In 1982, the editor-in-chief of Cosmopolitan magazine, Helen Gurley Brown, wrote a book titled “Having It All”, claiming that it was possible for a woman to successfully have it all: a loving relationship, a full and complete family with children, and a fulfilling career. Since the book was written, there has been an ongoing debate as to whether what Brown believed was actually possible. Mother, actress, producer, and educator Wendy Perelman was thinking about this in 2002 when she began to develop an original musical about whether a woman could have it all. She pulled a team together: David Goldsmith to work on the book with her and to craft the lyrics, and John Kavanaugh to craft the music. The musical in 2006 “Having It Almost” premiered at the New York Musical Theatre Festival. But that wasn’t the end for this original musical. Work continued on it. It was produced again in 2008. Work continued: songs were added and deleted and a new producing team (David Elzer and Peter Schneider) was brought in with significant experience in successful small musicals (this team produced both “The Marvellous Wonderettes” and “Life Could Be A Dream”). Additional dramaturgy occurred, an equity acting team was pulled together, a talented director (Richard Israel) added to the mix, and a great theatre venue selected. Turn the crank a few times, and you have the wonderful result that opened on March 12 at the North Hollywood Arts Center: “Having It All”. We saw it last night, and I’m pleased to say this musical does indeed succeed in having it all: a well written original musical, a great performance team, and a book that works and draws in the audience.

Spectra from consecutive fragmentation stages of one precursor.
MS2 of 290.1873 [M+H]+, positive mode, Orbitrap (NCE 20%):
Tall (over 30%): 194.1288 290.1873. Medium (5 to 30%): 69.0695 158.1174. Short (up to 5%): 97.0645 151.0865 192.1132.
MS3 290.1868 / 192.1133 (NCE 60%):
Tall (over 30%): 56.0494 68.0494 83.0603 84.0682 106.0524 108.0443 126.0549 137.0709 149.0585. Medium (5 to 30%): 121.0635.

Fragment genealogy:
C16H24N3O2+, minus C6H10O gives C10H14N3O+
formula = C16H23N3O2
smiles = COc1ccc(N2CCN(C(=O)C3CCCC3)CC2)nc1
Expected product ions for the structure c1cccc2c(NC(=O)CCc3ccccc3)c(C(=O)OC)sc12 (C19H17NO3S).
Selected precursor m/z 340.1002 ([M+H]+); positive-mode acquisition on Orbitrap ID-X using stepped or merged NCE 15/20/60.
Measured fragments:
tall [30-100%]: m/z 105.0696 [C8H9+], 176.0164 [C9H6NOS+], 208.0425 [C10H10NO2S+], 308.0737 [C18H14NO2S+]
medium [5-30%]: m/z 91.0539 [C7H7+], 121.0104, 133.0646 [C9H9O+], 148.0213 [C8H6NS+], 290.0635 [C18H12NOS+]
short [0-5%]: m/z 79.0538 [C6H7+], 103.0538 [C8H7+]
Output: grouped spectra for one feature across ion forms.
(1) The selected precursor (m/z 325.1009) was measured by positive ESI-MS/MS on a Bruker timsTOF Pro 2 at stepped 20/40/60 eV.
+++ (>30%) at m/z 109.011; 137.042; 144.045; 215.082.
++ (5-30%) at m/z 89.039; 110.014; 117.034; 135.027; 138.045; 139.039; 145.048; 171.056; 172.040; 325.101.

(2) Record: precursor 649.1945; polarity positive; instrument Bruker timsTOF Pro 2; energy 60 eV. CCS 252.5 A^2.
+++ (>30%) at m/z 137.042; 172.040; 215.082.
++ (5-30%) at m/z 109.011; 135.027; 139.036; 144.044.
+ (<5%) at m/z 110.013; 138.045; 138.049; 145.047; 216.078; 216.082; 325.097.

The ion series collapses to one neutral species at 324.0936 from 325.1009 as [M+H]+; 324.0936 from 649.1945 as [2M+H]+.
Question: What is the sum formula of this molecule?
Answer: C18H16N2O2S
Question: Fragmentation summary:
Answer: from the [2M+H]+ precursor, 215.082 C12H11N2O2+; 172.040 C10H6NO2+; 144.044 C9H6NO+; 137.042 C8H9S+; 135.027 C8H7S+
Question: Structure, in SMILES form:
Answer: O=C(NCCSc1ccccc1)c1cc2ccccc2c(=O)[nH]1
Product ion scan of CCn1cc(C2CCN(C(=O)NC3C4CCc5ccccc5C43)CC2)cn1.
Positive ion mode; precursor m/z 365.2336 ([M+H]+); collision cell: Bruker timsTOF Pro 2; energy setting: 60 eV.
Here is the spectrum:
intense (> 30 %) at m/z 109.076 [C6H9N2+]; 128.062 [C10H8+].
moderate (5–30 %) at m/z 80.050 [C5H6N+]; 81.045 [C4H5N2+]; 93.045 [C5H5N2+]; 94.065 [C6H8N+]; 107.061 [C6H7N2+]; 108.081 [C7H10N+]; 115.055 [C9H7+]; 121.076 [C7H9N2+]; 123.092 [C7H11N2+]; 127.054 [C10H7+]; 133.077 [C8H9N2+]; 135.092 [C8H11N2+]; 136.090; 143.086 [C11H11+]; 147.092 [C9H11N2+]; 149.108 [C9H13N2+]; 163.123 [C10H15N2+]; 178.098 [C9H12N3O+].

“Having It All” tells the story of five women in the boarding area for gate B26 at the New York International Airport (JFK), waiting for the flight to Los Angeles. The first, Julia (Jennifer Leigh Warren) is the uber-professional woman: an entertainment industry executive, a wife, a mother… and her life is falling apart all around her. The second, Amy (Shannon Warne), represents the other end of the spectrum: a woman who gave up any career to be a wife and mother of two boys. Third is Sissy (Lindsey Alley), a budding professional writer who broke her foot having stand-up sex. The fourth woman is Carly (Alet Taylor), a yoga instructor whose healthly lifestyle can’t help her beat one factor in her life: getting older. The last woman is Lizzie (Kim Huber), a woman who loves her husband and her career as a midwestern teacher, but is missing the one thing in her life that would bring her fulfullment—a child. These women are all introduced in the expositional opening number, “In Her Shoes”, where they all are judged and assessed based on the traditional woman’s harbinger… the shoes that they are wearing. As we learn more about these women, we learn that Sissy’s book treatment is overdue, and she’s blocked for a topic. Not surprisingly, a topic presents itself: writing the story of these women and their lives. This serves as the jumping off point for the remainder of the musical, which explores the lives of each of these characters. Were they happy with where life has taken them? Did they succeed in having it all, or is their lift still missing something? More significantly, how much are they deceiving themselves, believing they want something when in their hearts they are craving something else?
It is this exploration that is the heart of the musical; it is what ultimately make the musical connect. As I listened and watched the musical, I also watched the women in the audience. They were intensely listening and nodding their heads. I think this means that the musical was reminding every women in the audience of their life, and whether they were “having it all”. This is a good thing, for musicals are successful when they hit home… being reminded one of their youth, their lives, or their loves. But, you’re sure to ask, what about the men? This musical connects with them as well, for they recognize the issues from the women in their lives.